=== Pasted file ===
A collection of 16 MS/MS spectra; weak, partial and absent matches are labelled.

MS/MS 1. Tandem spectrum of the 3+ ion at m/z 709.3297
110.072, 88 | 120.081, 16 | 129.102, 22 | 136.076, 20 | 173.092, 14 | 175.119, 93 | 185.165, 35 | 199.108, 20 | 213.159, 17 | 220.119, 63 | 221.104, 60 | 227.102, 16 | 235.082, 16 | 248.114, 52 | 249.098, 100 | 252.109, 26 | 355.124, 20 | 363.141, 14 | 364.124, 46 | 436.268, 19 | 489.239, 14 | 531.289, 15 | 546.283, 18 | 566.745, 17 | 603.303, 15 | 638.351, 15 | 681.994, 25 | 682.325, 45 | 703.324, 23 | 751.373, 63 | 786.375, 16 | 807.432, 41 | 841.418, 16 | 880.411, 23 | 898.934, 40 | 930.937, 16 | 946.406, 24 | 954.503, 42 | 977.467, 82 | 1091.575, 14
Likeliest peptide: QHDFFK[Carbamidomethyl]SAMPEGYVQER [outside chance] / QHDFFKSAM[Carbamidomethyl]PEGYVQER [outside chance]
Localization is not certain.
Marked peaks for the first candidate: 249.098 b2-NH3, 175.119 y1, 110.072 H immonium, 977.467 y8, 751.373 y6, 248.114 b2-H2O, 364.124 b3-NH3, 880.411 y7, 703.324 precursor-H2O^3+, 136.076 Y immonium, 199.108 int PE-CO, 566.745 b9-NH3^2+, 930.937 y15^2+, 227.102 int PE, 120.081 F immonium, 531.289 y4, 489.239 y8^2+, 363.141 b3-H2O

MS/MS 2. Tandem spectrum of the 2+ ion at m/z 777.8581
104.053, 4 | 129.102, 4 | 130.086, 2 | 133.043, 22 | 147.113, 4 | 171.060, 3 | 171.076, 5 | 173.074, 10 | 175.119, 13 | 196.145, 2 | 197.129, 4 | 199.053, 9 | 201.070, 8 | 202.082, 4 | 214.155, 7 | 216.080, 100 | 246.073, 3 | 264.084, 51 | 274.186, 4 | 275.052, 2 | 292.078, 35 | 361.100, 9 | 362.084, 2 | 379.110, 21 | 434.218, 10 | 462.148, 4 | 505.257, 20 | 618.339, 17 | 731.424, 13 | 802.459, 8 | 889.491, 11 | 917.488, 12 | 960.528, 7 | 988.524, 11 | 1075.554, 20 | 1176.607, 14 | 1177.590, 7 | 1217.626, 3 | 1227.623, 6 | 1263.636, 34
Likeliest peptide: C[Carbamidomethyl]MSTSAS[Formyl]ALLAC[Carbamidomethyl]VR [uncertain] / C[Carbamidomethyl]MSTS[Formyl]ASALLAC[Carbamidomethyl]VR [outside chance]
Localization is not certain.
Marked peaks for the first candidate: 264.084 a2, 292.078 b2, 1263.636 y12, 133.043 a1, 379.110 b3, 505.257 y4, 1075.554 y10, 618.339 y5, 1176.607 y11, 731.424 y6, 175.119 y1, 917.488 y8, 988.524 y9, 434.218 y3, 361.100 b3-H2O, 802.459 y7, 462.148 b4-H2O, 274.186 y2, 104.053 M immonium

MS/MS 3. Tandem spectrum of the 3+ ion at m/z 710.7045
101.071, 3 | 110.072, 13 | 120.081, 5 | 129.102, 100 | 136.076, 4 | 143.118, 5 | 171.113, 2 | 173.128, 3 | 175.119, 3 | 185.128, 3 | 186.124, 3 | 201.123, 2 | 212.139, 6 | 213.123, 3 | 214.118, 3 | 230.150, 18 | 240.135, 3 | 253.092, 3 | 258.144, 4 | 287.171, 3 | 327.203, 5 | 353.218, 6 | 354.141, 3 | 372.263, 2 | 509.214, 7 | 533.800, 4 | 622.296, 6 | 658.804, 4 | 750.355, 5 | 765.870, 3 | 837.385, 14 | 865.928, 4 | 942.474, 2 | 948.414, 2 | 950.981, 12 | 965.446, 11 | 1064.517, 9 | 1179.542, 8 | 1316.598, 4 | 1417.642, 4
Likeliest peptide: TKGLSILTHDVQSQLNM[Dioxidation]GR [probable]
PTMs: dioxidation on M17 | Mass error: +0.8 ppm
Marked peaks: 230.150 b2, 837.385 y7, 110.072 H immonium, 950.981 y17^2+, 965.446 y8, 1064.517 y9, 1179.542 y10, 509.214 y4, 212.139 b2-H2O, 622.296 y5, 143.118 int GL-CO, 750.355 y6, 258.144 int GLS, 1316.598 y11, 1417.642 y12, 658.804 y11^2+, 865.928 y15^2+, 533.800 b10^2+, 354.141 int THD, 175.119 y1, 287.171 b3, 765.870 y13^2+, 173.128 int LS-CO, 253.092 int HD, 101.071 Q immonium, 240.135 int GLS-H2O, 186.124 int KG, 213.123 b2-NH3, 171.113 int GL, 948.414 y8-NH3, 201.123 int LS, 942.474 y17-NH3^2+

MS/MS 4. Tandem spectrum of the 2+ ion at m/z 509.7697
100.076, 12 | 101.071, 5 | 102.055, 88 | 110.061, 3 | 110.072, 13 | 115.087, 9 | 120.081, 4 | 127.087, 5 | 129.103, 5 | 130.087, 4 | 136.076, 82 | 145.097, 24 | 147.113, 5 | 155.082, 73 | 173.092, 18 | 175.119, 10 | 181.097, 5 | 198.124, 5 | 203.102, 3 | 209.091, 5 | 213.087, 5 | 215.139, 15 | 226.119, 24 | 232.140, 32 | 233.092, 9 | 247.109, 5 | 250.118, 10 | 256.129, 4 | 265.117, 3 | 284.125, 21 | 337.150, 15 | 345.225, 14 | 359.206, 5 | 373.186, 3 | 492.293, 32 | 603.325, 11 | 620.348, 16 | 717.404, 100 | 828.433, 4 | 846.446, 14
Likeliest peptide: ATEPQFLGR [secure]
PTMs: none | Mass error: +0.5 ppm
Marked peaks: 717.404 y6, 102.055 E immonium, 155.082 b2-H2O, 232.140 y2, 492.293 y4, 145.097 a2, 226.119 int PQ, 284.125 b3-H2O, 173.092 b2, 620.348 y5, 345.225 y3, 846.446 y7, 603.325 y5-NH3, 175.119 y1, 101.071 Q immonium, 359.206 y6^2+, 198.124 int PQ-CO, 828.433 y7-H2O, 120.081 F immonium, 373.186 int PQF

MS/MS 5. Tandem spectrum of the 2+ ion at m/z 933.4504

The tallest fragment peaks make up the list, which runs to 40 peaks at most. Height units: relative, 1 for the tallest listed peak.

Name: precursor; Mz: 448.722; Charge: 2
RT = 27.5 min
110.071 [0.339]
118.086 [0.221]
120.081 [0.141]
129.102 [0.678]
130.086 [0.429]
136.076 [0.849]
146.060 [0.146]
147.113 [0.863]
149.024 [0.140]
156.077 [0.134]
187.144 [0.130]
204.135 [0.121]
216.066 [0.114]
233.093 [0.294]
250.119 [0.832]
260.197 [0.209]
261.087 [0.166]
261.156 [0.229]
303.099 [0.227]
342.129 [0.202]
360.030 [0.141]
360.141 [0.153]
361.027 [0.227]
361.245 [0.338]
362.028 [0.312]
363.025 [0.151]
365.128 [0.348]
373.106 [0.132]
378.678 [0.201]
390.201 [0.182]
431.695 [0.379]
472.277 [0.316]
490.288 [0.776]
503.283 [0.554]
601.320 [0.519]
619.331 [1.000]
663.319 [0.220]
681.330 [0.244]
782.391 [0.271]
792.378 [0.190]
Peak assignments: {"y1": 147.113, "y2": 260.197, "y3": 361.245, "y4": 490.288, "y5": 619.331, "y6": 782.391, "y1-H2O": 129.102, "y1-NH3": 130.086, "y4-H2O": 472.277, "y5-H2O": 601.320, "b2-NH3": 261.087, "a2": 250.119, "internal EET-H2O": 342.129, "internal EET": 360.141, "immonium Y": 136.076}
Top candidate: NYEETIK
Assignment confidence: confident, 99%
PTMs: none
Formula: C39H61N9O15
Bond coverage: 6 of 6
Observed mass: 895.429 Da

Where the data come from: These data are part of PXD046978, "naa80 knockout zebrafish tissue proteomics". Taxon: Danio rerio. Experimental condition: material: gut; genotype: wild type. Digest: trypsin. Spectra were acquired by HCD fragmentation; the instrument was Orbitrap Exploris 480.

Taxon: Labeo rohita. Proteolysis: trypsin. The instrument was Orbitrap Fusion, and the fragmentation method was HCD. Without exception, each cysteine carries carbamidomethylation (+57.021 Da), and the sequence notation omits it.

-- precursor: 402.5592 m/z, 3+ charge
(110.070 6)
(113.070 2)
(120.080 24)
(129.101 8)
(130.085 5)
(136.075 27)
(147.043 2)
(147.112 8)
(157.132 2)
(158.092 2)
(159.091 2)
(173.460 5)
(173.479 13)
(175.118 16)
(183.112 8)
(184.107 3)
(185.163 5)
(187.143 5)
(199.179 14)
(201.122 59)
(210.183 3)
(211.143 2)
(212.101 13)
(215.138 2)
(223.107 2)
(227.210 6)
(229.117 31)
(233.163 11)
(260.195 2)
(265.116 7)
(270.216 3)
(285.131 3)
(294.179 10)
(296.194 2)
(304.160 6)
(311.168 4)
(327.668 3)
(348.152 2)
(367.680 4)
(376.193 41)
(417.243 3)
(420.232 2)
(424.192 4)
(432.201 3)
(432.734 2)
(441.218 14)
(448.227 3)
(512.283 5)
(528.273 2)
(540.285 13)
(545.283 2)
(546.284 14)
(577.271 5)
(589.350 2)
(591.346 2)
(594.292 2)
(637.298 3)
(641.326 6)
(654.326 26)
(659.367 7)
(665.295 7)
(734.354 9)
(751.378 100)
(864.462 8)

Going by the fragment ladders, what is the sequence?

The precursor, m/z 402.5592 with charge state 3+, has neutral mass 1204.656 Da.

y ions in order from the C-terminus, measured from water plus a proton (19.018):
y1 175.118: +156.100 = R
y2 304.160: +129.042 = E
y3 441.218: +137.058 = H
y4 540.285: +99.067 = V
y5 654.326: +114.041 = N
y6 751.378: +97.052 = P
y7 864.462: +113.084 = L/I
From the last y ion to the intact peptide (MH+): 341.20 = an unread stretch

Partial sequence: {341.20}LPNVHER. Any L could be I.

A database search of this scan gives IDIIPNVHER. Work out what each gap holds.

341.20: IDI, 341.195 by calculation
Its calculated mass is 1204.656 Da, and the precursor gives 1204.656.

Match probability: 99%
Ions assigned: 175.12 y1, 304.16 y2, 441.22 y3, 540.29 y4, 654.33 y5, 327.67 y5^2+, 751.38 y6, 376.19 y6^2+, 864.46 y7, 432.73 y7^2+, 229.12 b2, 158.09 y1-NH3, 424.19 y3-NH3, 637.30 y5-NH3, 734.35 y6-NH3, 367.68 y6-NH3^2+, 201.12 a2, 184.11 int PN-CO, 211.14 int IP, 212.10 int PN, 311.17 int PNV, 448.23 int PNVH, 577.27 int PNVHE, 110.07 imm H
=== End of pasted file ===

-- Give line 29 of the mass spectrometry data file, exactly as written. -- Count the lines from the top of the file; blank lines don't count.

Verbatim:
129.102 [0.678]